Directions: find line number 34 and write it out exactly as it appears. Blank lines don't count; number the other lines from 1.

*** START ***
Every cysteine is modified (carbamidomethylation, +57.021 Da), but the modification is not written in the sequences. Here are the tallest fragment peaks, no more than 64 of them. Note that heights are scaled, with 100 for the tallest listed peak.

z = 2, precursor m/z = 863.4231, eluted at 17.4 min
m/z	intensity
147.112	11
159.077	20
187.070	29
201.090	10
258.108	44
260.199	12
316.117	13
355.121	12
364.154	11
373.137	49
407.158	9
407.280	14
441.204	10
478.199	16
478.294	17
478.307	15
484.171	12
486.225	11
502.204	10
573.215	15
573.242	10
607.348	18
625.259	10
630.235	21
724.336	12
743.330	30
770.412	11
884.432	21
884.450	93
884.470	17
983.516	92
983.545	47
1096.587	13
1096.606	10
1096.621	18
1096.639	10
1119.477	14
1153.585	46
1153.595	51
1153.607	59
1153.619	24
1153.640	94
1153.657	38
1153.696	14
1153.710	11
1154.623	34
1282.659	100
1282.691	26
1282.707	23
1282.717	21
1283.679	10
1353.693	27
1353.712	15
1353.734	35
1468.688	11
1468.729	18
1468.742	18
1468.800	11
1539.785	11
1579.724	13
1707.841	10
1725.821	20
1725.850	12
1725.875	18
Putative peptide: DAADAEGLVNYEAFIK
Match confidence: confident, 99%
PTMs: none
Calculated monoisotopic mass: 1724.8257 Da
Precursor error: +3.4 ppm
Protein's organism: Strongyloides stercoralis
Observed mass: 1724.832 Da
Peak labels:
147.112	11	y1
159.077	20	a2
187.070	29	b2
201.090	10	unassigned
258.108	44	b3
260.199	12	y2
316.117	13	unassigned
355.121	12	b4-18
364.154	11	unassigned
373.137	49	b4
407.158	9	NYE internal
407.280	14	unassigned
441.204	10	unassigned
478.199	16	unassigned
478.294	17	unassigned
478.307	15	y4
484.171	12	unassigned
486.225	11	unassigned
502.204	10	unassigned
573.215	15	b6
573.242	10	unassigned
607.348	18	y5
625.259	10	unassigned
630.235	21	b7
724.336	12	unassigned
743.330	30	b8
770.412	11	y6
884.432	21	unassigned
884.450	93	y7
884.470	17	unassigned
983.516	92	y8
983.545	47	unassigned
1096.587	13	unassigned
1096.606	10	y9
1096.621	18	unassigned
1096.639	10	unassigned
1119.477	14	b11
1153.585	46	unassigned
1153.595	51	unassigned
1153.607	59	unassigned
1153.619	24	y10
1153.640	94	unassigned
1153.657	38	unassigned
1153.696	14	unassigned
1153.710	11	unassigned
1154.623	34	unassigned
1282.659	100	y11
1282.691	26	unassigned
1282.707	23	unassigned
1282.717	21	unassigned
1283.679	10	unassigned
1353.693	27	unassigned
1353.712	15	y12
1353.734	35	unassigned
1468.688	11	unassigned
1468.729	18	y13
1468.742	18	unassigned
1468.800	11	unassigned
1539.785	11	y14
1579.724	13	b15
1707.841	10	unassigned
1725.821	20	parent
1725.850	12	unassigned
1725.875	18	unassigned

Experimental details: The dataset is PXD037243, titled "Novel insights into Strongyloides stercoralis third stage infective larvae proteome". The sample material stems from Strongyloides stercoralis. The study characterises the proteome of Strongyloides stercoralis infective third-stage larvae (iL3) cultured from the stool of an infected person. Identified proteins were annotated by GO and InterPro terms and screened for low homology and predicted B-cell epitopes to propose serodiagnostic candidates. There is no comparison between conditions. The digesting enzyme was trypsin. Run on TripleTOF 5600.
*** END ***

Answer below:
983.516	92